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Key Benefits of a Multiple Listing Service

As a seller, you benefit significantly from gaining access to the MLS via your realtor. In addition to increasing your listing's general visibility (MLSs will typically share portions of data with third-party, public sites), because the platform is only open to licensed agents, the inquiries and offers you get through it will come from more highly qualified buyers.

That saves you a ton of time and energy, not only in terms of fielding phone calls and questions, but also when it comes to showings.

Every time you show your house, it's a mad dash to get everything organized and sparkling clean, then you have to high-tail it out of there until the prospective buyers have taken as much time as they need to inspect every detail of your house with a fine-toothed comb.

When your initial pool of prospects is vetted via the MLS, it's likely you will do fewer showings before getting a desirable offer. In other words, no more dealing with randos who just want to keep tabs on other homes in the neighborhood.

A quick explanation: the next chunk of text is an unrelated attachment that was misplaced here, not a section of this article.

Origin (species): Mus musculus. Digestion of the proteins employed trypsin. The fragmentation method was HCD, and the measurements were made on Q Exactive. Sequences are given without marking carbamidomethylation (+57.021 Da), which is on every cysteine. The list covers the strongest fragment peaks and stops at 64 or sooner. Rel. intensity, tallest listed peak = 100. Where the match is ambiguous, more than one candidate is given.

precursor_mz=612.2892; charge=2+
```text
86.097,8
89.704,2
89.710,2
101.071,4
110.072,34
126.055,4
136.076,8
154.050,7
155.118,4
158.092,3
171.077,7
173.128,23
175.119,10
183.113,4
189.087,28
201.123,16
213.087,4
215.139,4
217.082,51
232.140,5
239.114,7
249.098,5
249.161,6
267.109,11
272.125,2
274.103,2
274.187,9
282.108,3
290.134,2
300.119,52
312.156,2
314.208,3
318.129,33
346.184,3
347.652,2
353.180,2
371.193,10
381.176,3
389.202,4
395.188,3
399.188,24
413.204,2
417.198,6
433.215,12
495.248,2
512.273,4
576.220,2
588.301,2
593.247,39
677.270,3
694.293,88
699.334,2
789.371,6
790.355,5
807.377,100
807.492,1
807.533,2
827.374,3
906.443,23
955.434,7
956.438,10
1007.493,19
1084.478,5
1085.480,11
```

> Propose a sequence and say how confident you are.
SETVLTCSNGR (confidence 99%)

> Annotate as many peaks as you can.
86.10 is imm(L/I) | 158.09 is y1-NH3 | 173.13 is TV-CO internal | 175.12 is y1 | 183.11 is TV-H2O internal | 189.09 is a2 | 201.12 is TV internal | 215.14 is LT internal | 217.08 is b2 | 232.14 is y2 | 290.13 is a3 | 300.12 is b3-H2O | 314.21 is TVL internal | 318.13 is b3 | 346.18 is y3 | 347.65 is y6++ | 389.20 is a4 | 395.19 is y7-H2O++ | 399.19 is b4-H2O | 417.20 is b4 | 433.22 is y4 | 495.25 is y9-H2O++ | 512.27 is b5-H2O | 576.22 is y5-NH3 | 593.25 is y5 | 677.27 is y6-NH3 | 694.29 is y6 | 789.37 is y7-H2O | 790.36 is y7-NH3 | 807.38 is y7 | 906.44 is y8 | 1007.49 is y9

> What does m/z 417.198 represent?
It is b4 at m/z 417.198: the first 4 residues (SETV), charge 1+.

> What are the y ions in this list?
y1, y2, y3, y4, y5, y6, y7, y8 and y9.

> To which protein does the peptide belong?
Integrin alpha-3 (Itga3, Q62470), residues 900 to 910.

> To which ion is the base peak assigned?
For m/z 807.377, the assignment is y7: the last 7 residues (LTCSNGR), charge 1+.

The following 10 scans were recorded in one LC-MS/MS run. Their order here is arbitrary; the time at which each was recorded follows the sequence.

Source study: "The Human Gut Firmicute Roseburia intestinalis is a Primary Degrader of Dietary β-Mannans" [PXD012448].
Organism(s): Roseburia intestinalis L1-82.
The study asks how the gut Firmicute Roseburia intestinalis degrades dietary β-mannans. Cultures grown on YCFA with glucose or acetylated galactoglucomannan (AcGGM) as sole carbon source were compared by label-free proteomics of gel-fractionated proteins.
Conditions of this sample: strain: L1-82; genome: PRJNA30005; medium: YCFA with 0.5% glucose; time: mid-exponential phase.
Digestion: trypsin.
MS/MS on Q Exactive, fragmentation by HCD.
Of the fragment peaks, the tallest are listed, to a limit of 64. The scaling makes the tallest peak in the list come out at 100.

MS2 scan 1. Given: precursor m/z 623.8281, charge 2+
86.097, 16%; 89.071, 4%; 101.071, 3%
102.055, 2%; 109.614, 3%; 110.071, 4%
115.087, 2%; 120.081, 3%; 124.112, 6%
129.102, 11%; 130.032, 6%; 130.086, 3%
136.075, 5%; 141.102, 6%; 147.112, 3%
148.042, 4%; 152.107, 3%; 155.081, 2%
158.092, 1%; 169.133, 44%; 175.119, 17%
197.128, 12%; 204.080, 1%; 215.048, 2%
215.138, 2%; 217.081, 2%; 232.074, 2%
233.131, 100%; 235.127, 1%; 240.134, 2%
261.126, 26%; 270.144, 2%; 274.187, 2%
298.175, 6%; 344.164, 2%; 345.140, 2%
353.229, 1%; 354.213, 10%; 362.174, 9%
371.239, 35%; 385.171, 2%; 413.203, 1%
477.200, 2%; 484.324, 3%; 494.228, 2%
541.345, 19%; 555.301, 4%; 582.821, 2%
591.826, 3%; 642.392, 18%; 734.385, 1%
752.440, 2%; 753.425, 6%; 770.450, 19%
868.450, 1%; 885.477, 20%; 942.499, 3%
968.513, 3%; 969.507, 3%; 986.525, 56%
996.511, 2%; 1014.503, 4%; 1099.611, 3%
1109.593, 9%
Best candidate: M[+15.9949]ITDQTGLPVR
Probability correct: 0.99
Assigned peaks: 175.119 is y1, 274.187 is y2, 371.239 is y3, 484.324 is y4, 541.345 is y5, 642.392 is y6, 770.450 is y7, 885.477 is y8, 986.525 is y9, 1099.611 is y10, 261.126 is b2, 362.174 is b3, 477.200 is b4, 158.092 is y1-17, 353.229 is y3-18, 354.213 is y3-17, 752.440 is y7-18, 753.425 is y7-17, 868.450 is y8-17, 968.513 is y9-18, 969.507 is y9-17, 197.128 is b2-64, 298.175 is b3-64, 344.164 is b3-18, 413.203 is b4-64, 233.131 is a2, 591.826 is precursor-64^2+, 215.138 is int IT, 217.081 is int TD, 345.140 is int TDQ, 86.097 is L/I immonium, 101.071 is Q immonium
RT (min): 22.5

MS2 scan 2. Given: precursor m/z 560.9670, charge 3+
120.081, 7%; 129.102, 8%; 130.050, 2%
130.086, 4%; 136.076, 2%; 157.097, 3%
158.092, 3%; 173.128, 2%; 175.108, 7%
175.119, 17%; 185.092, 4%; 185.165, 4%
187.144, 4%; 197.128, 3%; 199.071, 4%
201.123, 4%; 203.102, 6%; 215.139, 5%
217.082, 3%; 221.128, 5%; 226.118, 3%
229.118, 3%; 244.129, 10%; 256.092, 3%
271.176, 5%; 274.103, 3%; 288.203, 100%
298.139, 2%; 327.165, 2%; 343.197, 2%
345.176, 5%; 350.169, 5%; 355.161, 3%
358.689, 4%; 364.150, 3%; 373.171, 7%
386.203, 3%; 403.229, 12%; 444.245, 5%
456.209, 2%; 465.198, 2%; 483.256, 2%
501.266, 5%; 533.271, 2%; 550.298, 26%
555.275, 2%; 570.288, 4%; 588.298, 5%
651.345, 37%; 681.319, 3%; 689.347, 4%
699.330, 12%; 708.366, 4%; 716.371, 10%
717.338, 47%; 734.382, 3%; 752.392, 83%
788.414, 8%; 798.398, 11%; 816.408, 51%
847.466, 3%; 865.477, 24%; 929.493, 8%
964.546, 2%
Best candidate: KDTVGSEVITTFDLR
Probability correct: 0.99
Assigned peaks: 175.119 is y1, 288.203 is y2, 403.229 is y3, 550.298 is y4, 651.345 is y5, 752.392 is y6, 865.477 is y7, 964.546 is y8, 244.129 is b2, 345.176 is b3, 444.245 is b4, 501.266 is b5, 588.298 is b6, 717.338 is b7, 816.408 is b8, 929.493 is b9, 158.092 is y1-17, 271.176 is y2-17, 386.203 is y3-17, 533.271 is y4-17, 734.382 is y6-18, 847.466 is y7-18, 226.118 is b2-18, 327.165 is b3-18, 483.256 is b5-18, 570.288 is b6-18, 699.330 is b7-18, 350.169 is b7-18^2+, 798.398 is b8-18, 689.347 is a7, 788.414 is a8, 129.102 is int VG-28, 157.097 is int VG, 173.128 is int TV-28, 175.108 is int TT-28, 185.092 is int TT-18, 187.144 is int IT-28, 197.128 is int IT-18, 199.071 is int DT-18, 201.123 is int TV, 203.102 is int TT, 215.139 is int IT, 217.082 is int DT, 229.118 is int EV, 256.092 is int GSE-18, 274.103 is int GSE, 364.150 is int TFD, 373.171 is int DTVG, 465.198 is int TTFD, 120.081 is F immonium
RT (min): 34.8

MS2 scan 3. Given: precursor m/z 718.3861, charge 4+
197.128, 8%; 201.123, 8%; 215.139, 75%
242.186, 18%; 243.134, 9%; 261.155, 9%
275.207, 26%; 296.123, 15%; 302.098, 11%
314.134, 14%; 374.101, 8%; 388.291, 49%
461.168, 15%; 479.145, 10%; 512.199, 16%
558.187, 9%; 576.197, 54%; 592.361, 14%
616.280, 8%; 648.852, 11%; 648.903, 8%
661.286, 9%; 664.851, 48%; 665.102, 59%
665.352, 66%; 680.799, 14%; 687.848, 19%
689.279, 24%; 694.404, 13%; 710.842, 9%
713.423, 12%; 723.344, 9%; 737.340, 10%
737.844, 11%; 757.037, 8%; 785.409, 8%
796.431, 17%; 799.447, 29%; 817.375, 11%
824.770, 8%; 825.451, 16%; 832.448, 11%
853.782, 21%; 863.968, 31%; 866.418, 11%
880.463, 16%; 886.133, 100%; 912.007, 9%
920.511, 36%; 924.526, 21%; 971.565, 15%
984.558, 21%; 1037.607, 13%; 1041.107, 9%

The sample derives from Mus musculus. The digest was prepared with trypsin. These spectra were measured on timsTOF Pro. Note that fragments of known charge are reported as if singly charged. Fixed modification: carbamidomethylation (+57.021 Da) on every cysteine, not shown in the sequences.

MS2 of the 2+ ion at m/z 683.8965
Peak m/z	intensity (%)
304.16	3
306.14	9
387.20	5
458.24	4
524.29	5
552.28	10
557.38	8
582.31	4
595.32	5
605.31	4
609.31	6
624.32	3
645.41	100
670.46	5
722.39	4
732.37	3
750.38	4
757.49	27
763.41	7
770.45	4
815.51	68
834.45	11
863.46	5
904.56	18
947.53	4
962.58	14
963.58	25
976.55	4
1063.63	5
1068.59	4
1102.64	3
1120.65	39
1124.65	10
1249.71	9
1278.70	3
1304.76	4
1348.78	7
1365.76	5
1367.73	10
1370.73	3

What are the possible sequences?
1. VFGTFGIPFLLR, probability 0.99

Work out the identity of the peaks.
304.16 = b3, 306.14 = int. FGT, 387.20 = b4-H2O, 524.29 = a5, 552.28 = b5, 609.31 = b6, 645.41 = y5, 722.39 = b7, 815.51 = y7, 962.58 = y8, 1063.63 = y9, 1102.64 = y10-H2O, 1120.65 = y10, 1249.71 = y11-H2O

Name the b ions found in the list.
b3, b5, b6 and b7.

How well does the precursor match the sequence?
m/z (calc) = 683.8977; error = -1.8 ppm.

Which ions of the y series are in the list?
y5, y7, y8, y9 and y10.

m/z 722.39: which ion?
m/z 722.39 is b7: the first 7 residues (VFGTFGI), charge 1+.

Can You Get on the MLS Without a Realtor?

Homeowners who are trying to sell list their homes "for sale by owner" (FSBO) can't post their home directly to the MLS because access to this database is limited to licensed real estate professionals who pay for the membership. You have to pay an agent to list on the MLS for you.

There are ways to gain access to an MLS without the help of a full-service real estate broker — for example, working with a flat-fee MLS service — but these approaches typically have their own set of drawbacks that must be weighed against the potential cost savings.

Learn More: Better Alternatives to a Flat-Fee MLS Listing Service

Cons of a Multiple Listing Service

There aren't many cons, except perhaps for the large firms that have benefited from private information. The MLS is so efficient because it gives many, many people have access to accurate market information. This is great for everybody because it levels the playing field.